WASHINGTON -- Labor markets tightened in many pans of the country as the economy continued to grow during the summer, the Federal Reserve said yesterday.

The Fed's beige book report on business conditions, based on surveys taken in the 12 Fed bank districts, painted a generally upbeat picture of the economy, drawing little market reaction.

The report will serve as a basis for the Sept. 27 meeting of Federal Open Market Committee officials to review interest-rate policy. Most analysts believe policymakers will hold rates steady this month but tighten credit again in the fall given continued evidence of a crackling economy.

A separate Commerce Department report said retail sales in August rebounded 0.8% after being flat in July, suggesting that consumer demand is continuing to underpin growth. Excluding autos, sales jumped 0.7% -- more than most economists expected.

"It seems to be a pretty solid report. It was a surprise that the core rate of sales excluding autos was up so strong," said Chris Rupke, an economist with Mitsubishi Bank. "That kind of spooked people because greater demand in the economy at this stage can only fan the flames of inflation a little bit."

Fed chairman Alan Greenspan has said officials will be closely monitoring anecdotal evidence about wage and price pressures in the economy in assessing whether to tighten credit again.

The Fed's beige book, which was prepared by the Federal Reserve Bank of Atlanta based on information collected through Sept. 8, said, "labor markets seem to be steady or tightening in all areas."

Worker shortages were reported in Chicago, where manufacturers reported "vigorous" production nearing full capacity levels in a number of industries. The Midwest has been benefiting from strong auto output and rising exports to overseas customers.

The St. Louis and Atlanta districts also reported that businesses were having trouble finding qualified workers, the Fed report said.

The report confirmed that price increases were taking hold for industrial commodities in many regions, which fit with last week's producer price report from the Labor Department showing a 0.6% jump in the producer price index in August. Atlanta, for example, reported more widespread price increases for paper, metals, and building products.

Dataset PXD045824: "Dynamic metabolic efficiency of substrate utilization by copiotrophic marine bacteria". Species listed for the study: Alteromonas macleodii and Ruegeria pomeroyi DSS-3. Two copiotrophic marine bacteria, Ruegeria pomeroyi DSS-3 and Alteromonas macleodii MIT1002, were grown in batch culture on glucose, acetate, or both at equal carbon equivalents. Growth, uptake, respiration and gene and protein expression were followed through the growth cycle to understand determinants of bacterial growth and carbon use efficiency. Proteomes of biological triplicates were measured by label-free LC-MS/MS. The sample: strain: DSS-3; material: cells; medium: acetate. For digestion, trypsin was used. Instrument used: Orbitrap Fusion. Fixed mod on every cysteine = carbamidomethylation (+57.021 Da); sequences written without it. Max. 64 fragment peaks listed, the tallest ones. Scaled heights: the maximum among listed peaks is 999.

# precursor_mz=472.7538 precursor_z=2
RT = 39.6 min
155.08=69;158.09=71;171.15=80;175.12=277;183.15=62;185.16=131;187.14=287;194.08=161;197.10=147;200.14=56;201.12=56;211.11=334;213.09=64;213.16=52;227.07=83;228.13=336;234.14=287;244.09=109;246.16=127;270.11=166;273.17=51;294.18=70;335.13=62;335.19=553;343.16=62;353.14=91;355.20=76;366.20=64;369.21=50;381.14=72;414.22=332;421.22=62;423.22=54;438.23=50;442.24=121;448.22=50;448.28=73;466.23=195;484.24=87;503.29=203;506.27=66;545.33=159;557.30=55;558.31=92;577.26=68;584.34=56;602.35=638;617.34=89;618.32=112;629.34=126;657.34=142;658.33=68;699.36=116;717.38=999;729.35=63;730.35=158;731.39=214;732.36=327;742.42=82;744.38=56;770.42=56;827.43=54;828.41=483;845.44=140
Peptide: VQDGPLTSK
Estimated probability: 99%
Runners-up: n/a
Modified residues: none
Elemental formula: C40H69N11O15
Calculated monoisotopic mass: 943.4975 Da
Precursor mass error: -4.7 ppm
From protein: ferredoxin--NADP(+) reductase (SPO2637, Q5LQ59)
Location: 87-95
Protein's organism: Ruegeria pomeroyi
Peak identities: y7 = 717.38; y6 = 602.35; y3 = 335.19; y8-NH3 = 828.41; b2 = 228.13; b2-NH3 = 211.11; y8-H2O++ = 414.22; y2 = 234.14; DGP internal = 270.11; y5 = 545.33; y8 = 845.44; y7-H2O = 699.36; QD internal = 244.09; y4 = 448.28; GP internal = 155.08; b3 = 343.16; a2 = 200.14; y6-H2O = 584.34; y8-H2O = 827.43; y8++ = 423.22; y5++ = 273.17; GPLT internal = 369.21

However, the Fed report also said that wage pressures remained modest despite the strengthening of labor markets. And it said that while industrial materials prices were edging up, businesses reported that competitive pressures were making it difficult to raise the prices of finished goods.

The Fed report said that consumer spending looked "healthy, albeit decelerating, and retailers' expectations for holiday sales are generally favorable."

The strong August retail sales figures released by Commerce were accompanied by upward revisions for previously reported sales activity in June and July. As a result, analysts said, it now appears that the economy grew a respectable 2.5% in the second quarter.

"The essential message is that the consumer was not dead as some people thought," said Paul Kasriel, an economist with Northern Trust Co. in Chicago. "I think things look pretty strong finishing the third quarter and making the turn into the fourth quarter."

Many economists believe that if the economy quickens again in the last three months of the year that the Fed will be under irresistable pressure to raise rates. "There has been a pocket of weakness but maybe we can start moving out of it toward the end of the year," said Joel Prakken, an economist with Laurence H. Meyer & Associates, in St. Louis.

Meanwhile, Chicago Fed Bank President Michael Moskow said yesterday that he "generally" supports the Fed's policy of raising interest rates this year.

Moskow, who succeeded Silas Keehn on Sept. 1, defined the Fed's primary goal as providing enough credit and money in the long run "to ensure growth in the economy in line with its potential" and with reasonable price stability. He said he agreed with Greenspan's definition of price stability as the point at which prices do not interfere with decision-making in firms.

"I think it's a pretty good definition," he said. "It's very hard to put a precise number on that."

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